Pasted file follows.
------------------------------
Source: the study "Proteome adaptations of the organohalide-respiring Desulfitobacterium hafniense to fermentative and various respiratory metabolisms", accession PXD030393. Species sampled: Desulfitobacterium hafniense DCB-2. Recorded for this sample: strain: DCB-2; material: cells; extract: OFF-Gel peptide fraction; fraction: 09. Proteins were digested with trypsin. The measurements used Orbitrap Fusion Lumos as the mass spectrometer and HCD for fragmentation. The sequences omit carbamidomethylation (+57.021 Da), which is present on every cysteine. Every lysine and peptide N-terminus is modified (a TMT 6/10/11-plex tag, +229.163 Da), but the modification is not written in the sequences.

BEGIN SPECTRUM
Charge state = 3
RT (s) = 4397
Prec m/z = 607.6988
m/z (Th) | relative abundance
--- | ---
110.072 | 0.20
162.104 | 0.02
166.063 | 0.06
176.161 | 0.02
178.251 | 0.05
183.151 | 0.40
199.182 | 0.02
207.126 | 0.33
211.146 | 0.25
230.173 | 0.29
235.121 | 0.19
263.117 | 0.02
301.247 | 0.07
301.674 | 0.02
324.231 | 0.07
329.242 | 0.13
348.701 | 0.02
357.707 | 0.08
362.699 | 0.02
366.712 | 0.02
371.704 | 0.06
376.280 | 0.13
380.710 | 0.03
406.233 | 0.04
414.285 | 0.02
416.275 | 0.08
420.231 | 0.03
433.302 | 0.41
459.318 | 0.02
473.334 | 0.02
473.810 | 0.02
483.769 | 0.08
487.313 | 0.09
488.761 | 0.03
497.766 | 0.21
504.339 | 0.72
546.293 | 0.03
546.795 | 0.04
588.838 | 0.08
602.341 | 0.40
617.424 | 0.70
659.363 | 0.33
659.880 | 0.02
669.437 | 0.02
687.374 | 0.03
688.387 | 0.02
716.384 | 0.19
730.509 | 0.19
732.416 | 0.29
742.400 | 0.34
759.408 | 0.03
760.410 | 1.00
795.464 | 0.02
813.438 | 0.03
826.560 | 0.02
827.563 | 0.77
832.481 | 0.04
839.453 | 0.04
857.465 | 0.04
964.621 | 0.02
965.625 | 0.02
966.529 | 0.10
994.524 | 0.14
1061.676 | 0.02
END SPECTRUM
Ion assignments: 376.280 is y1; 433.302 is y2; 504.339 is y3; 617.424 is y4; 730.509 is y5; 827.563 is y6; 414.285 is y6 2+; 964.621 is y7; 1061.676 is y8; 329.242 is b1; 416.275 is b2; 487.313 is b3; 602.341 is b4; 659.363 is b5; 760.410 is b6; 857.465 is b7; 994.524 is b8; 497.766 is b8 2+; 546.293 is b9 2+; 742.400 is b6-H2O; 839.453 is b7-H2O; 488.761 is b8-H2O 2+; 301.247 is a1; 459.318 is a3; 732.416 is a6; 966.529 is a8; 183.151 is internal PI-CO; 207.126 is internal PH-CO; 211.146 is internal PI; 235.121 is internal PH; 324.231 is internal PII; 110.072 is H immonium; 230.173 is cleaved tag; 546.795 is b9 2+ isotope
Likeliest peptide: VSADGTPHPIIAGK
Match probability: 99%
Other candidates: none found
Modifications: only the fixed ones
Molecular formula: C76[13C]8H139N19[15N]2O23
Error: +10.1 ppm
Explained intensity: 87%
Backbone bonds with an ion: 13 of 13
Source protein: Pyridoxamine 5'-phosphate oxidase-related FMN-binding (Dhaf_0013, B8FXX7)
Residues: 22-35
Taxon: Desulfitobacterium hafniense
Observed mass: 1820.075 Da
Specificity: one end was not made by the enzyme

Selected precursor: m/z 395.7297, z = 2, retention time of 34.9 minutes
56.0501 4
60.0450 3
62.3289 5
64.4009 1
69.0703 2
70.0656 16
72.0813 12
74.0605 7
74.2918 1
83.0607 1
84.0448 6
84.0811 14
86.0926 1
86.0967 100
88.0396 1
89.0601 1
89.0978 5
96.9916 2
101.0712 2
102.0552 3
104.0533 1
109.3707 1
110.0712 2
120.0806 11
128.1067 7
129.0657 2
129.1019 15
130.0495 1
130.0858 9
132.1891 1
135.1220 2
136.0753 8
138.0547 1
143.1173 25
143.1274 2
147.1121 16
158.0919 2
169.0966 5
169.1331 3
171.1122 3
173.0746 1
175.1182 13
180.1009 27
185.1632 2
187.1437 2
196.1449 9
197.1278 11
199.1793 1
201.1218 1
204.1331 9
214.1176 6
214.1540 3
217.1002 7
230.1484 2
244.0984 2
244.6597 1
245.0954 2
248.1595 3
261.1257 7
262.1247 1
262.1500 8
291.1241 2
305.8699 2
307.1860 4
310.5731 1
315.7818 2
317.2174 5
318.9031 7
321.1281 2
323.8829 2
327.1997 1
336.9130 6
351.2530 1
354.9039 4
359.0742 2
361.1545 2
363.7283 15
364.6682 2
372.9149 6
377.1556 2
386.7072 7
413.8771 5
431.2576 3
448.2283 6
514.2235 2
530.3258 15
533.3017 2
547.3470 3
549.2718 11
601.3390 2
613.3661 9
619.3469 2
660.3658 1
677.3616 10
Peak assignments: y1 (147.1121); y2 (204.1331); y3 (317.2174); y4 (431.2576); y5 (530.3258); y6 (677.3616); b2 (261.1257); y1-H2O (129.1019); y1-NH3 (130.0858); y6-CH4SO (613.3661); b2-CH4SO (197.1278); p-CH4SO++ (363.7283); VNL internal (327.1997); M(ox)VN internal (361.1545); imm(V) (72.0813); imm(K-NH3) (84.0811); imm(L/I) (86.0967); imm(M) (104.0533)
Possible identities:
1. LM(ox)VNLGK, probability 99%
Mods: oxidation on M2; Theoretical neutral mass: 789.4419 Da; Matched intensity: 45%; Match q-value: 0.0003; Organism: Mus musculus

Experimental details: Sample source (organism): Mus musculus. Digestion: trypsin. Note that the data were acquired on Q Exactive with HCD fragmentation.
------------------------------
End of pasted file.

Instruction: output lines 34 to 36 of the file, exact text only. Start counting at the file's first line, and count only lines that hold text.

420.231 | 0.03
433.302 | 0.41
459.318 | 0.02